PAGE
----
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Somber ceremony marks slavery’s end
Question of the Day
A small group gathered on the Ellipse near the White House yesterday to commemorate the end of slavery in America and celebrate “Juneteenth” or the “19th of June,” 1865, the date Union troops led by Maj. Gen. Gordon Granger finally arrived in Galveston, Texas, with news that the Civil War had ended and all those still held in bondage were free.
Although there were no strawberry sodas or barbecue on hand — traditional staples at Juneteeth celebrations across the land — there was plenty of food for thought.
“We are here today to commemorate the millions of our ancestors who died in the Middle Passage and the thousands who were lynched — murder victims of racial violence,” said the Rev. Ronald V. Myers, a physician and chairman of the National Juneteenth Christian Leadership Council based in Belzoni, Miss.
“We’re celebrating the end of slavery. But, until the United States deals openly and honestly with the history of slavery, only then [can] we move as a country towards true racial reconciliation and healing,” Dr. Myers, 47, said.
The audience of approximately 30 remained quiet and somber throughout the four-hour program that featured vocals by Lisa Winn of Richmond, poetry readings by Kevin Reeves of Chicago and a historical recounting of the Tulsa Race Riots of 1921 by guest speaker Gregory Brown of Milwaukee, Wis. Several placards on stage showed graphic depictions of lynchings with dangling nooses and crosses set ablaze. A small table set with eight votive candles burned throughout the ceremony.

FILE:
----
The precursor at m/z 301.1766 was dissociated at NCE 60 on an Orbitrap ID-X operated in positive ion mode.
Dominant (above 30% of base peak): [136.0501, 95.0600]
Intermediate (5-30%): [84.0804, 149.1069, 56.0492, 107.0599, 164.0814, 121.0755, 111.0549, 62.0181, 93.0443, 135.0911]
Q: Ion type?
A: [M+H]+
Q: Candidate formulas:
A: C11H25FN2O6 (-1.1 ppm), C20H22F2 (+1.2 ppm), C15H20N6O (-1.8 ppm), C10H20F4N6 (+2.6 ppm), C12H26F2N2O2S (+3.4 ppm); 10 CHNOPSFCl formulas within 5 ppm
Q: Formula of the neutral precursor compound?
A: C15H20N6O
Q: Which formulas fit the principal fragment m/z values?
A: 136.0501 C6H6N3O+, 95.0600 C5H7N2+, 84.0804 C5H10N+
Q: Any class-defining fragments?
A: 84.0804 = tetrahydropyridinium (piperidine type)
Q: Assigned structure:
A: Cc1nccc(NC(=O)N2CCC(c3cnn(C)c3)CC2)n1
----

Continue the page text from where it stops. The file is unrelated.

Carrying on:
“I didn’t know about Juneteenth. This has been enlightening. I look at black people — they have strength and wisdom — and they’re giving me the strength to pursue what I want to achieve in life,” said Lori Lieto, 36.
Ms. Lieto was on her way from Florida back home to Brewster, N.Y., but decided to stop in the District to see the White House. After inquiring about the program on the Ellipse, both she and her brother, Ernest Norling, decided to sit in and learn.
“I really wanted to learn about what black people have been through. I was choked up. We were sitting in our seats crying,” she said. “The entire program has touched my heart.”
Midway through the ceremony, professors Renee Hill and Dirk Philipsen from the Institute for the Study of Race Relations at Virginia State University in Petersburg read the names of the “victims of lynching and violence” over the years since emancipation.
One by one, names of both blacks and whites were called out from a book by Ralph Ginzburg, titled “100 Years of Lynchings.”
As the roster was called, many nameless blacks were designated “unknown Negro.” (The definitive list is housed at Tuskegee Institute).
“This is such a forgotten part of history. When the names are read, it brings honor and solace to the people who died alone and in terror,” said Ms. Hill, who has a doctorate in political philosophy.
Nowadays, Ms. Hill said, enslavement, lynchings and Jim Crow legislation are alien concepts to students both black and white.
Juneteenth itself was unknown to Maya Williams, a Philadelphia native who now lives in New York. Ms. Williams said she only learned of the historic event after she visited Texas four years ago.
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